I am one of those weird people fascinated by banking, brokerage and insurance. I get a rush from mapping where finance and technology intersect, which is what I did when I created the first online bank for Wells Fargo in the early ’90s.
Though banking is what I did for most of my career, an offer from Warner Music Group in 2002 caught my attention. At the time, the music industry was grappling with illegal downloading and how best to get digital music to customers—legally. Although I had other financial CIO offers, they were more maintenance than innovation. So I ventured to where the opportunity and excitement were.
I wasn’t hired for my musical talents. I was so ignorant of the industry that I didn’t even know what questions to ask. I was hired because I could help Warner as it expanded in the digital age—look no further than the growing iTunes and ring tones markets, on which we’ve capitalized.
I dove in headfirst, spending lots of time with the sales force, the manufacturing division, the record labels—basically trying to understand the industry’s mechanics. I soon discovered that the music business isn’t the Wild, Wild West atmosphere that some may think it is. Most of my job is the same as that of most other CIOs: We operate a global network in 47 countries; we support data centers, applications and desktops.
It’s the other part that’s unique and exciting. In banking, you strive for commonality in your corporate message—for example, the company website. But at Warner, each of our 1,250 sites has its own look and feel that reflects each artist’s and label’s creativity. The originality of the content takes precedence over how the site works.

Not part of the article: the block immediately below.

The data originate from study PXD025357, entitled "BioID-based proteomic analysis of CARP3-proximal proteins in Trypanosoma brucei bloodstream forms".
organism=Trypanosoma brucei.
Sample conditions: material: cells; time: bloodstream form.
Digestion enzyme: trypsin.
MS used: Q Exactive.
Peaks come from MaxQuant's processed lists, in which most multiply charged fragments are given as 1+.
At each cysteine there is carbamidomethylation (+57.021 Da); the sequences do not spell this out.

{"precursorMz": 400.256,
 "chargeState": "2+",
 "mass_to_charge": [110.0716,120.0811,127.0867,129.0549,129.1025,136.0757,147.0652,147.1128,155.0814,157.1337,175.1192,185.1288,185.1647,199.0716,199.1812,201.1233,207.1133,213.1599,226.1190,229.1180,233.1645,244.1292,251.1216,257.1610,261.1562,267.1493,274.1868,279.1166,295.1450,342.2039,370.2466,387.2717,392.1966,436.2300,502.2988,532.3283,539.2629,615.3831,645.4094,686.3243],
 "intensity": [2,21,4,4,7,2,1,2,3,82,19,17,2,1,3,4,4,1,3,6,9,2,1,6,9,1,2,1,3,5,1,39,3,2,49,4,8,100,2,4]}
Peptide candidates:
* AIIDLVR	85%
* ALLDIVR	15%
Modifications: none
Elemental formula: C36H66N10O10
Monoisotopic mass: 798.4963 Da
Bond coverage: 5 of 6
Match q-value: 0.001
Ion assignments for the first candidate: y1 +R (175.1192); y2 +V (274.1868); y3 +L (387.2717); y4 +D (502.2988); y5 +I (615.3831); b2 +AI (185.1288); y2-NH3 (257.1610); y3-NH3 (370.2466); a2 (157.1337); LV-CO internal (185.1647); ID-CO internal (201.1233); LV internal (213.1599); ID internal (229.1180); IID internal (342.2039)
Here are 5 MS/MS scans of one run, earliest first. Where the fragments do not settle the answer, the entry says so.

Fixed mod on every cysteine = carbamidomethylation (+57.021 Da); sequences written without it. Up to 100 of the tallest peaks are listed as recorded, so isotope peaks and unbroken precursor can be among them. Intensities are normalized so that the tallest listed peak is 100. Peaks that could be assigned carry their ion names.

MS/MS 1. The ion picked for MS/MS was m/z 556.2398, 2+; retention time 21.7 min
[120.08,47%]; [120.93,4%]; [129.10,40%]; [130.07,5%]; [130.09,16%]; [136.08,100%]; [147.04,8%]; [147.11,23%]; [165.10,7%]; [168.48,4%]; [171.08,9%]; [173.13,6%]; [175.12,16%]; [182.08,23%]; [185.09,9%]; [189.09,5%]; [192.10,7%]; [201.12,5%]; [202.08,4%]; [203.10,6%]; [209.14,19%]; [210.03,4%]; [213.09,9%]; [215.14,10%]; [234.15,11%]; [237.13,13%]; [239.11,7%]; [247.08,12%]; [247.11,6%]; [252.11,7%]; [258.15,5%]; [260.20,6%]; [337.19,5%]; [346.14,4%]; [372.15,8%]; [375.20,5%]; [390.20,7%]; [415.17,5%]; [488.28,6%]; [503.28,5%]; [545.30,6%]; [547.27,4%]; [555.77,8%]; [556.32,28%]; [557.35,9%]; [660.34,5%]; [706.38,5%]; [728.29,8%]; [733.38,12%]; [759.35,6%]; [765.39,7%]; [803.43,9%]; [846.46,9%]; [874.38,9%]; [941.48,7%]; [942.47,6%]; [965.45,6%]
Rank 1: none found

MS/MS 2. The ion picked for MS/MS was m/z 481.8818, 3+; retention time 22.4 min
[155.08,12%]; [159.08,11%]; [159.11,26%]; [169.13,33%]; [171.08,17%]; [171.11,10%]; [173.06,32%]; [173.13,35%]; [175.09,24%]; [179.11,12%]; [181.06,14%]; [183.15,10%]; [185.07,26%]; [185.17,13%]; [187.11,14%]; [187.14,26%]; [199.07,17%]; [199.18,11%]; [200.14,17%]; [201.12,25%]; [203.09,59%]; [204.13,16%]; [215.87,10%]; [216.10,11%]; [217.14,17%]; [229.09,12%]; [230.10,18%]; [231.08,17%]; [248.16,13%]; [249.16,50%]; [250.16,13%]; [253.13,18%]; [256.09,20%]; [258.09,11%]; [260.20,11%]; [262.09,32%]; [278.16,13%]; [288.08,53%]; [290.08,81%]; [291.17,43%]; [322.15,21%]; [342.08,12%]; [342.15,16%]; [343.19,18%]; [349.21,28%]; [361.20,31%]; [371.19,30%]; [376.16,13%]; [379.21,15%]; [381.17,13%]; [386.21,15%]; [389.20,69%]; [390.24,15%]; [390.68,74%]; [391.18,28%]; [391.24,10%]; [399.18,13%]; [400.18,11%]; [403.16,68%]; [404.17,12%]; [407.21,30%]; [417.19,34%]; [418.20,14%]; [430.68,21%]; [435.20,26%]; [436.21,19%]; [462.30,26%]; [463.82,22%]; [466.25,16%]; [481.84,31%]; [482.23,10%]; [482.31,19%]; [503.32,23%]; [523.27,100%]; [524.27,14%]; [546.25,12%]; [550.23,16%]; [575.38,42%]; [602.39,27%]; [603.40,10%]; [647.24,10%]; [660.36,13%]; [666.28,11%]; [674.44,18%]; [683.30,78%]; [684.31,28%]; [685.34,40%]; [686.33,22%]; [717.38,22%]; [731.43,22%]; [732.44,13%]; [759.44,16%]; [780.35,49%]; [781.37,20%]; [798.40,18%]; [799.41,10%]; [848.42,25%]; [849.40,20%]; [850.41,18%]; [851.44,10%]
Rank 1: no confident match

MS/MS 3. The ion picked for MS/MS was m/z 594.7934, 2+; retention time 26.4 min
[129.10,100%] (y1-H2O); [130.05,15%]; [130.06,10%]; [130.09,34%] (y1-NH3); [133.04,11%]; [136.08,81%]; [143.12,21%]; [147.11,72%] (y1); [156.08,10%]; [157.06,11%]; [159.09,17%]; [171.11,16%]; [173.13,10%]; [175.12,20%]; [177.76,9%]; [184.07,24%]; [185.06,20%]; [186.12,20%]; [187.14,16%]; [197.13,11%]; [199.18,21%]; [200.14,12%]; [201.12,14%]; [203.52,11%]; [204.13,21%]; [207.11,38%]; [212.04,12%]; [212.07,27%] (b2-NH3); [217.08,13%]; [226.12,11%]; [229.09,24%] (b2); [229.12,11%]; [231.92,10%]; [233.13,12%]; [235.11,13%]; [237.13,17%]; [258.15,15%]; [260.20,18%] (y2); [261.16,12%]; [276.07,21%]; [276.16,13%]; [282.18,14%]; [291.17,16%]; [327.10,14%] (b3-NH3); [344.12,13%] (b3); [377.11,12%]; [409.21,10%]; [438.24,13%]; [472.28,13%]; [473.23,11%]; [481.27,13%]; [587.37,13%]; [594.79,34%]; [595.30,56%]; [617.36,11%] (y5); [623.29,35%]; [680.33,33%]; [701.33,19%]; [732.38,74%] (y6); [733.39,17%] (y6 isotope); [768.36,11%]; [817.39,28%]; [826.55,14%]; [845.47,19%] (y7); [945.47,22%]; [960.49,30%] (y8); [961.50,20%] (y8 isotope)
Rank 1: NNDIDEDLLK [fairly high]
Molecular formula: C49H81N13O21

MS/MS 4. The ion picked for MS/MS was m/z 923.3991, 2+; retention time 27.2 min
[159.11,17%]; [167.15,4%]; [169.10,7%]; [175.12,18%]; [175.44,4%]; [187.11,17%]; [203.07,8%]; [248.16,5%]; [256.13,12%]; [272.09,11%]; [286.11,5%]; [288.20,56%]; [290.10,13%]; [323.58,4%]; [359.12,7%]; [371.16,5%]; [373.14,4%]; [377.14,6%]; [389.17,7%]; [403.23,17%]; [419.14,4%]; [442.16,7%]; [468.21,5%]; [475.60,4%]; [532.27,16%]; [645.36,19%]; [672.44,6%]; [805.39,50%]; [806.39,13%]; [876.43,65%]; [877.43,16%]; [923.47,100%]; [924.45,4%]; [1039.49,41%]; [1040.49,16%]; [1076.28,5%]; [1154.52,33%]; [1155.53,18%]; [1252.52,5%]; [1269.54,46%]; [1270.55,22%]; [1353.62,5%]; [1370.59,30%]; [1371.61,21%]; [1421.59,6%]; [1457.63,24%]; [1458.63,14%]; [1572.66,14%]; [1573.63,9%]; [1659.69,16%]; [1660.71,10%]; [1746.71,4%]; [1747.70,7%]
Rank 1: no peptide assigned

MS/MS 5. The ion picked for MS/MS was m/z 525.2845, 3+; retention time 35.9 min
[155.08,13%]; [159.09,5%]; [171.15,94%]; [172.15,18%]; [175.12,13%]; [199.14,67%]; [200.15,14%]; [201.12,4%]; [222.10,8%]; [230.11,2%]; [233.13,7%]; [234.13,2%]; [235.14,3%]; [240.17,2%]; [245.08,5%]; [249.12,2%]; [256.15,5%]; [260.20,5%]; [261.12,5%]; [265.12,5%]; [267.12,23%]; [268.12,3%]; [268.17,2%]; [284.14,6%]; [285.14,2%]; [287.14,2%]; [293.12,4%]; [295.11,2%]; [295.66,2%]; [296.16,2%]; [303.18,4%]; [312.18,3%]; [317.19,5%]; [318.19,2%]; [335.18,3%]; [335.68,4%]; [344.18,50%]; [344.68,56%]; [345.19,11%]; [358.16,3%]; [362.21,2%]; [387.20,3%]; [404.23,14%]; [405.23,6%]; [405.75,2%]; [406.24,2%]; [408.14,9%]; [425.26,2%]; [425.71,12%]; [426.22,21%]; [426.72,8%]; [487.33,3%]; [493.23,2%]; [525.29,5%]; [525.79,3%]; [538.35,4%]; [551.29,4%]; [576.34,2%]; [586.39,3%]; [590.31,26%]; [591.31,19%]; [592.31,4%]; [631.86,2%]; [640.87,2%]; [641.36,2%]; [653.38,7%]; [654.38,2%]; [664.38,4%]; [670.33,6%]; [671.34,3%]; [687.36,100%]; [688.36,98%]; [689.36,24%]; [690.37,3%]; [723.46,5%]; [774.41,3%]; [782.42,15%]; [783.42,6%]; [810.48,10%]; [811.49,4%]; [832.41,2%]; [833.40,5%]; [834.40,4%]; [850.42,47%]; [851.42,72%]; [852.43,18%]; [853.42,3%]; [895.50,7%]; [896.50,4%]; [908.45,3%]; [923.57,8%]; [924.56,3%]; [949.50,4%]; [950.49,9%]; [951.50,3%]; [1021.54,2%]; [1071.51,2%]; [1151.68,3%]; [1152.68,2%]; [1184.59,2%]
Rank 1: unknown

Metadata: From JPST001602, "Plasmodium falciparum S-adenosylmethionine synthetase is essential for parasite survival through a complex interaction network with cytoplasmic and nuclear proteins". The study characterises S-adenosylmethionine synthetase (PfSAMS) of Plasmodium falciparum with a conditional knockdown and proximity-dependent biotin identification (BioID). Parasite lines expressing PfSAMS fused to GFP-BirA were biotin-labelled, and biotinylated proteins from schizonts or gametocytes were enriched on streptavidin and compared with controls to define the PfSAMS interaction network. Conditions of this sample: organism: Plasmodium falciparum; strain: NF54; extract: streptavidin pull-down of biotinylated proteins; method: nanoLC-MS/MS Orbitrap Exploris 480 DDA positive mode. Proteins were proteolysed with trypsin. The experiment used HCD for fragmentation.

The most interesting difference between the two industries, though, is that people work at Warner because they love music. Of course, a lot of people who work in finance love money, but the energy level here is that much higher because everyone is doing what they would otherwise be doing as a hobby. It’s an amazing environment to work in.
I haven’t changed that much. I’ve yet to don tight pants and sunglasses or dye my hair green. But I do like to go to our artists’ shows. Do I mingle with them? No. I’m more back-office than center stage. Of course, my teenage girls adore me when I take them to one of our artists’ shows. Which is a great perk.
—As told to Thomas Wailgum